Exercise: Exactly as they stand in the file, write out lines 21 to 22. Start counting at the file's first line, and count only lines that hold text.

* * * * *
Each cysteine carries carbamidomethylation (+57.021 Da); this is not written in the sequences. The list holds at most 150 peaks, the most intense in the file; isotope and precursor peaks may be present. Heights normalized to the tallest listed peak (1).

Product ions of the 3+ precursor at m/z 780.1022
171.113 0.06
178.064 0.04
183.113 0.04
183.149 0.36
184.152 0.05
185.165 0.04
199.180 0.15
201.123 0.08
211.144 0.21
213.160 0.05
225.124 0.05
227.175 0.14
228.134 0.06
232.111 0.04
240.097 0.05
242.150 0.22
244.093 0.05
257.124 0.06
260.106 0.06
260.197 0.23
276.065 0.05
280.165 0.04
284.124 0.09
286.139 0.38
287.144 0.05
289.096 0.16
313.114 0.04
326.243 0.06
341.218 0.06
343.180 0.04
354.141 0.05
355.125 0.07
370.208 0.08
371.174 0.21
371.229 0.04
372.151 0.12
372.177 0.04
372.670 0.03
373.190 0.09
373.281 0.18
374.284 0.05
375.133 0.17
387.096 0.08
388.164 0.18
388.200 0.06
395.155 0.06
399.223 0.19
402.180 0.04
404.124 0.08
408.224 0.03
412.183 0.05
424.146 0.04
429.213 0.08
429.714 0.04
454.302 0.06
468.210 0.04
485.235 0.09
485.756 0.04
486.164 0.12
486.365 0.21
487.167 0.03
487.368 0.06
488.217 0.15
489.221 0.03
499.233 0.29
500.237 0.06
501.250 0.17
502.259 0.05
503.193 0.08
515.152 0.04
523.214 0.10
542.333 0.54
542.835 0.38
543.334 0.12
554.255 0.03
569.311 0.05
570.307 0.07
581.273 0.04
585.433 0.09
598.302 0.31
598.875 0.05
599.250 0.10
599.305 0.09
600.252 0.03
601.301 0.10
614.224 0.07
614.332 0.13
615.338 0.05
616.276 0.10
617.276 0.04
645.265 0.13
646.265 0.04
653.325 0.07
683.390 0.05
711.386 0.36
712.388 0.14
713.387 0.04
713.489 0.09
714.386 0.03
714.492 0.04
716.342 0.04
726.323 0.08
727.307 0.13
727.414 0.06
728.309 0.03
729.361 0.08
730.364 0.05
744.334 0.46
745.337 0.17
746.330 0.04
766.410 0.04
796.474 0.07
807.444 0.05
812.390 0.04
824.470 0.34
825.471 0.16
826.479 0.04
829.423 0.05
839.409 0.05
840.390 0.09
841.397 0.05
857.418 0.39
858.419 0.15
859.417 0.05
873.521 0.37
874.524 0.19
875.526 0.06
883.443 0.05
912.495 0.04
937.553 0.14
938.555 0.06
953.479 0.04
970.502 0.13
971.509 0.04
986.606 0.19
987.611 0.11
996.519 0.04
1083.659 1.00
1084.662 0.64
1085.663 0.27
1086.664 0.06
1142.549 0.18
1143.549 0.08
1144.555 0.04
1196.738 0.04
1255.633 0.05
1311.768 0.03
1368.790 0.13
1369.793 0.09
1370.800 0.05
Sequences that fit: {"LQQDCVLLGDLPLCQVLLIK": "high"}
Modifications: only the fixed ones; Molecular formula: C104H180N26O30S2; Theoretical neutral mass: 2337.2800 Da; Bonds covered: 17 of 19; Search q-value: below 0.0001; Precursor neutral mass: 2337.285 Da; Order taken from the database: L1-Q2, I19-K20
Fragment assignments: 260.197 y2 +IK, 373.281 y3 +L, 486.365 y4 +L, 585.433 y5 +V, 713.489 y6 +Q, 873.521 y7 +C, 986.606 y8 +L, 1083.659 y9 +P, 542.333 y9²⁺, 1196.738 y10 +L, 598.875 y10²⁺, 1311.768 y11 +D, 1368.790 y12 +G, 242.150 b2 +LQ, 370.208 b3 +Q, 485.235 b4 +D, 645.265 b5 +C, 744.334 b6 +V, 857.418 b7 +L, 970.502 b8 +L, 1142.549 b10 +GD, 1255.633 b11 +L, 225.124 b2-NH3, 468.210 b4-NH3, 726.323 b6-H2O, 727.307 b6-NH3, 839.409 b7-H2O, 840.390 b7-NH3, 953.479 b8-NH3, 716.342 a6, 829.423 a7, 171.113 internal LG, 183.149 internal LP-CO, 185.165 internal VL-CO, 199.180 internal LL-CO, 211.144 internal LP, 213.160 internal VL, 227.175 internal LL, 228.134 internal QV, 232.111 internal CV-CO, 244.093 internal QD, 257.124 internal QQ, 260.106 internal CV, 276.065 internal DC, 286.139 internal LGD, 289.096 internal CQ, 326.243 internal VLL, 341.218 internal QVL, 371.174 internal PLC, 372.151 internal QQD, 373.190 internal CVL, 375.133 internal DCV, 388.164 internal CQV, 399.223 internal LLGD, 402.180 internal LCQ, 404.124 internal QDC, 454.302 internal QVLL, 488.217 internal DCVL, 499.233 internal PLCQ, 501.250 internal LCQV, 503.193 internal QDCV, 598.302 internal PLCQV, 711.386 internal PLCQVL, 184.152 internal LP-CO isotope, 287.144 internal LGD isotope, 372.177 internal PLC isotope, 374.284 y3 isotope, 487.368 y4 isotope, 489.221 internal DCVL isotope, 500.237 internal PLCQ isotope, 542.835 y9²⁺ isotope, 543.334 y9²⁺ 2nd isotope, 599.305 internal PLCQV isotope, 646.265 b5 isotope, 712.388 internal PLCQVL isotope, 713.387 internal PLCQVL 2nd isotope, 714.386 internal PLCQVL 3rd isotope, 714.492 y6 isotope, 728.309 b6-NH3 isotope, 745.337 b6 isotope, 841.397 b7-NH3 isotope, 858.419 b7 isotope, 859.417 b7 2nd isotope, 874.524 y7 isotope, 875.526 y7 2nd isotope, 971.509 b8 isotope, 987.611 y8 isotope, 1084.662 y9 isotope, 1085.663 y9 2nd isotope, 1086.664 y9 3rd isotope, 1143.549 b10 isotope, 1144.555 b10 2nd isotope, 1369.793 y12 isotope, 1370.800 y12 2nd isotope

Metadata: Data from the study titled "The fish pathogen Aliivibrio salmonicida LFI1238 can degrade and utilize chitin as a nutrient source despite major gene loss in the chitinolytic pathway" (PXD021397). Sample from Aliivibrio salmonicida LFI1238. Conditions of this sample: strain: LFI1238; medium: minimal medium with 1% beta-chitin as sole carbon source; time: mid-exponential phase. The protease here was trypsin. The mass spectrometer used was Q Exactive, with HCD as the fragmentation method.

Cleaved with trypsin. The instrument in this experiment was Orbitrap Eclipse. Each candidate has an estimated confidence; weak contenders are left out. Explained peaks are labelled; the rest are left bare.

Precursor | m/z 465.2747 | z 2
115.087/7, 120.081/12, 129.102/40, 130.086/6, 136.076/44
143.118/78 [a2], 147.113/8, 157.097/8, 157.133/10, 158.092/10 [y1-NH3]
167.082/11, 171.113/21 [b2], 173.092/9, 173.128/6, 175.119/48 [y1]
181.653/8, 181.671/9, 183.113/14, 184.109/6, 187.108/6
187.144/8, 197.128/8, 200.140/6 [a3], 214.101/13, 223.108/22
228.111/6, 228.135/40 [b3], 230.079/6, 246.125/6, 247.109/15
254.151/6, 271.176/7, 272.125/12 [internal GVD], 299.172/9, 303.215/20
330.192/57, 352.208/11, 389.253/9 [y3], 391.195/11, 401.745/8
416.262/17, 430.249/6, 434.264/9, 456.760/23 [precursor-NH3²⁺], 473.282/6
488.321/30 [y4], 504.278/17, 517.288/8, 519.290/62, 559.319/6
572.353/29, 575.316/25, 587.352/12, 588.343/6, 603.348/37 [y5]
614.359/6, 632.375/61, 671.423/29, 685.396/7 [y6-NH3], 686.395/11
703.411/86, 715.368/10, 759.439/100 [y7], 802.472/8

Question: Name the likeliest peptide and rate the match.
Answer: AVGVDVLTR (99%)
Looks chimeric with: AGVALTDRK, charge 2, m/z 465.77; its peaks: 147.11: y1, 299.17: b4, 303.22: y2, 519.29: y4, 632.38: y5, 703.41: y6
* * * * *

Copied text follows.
260.106 0.06
260.197 0.23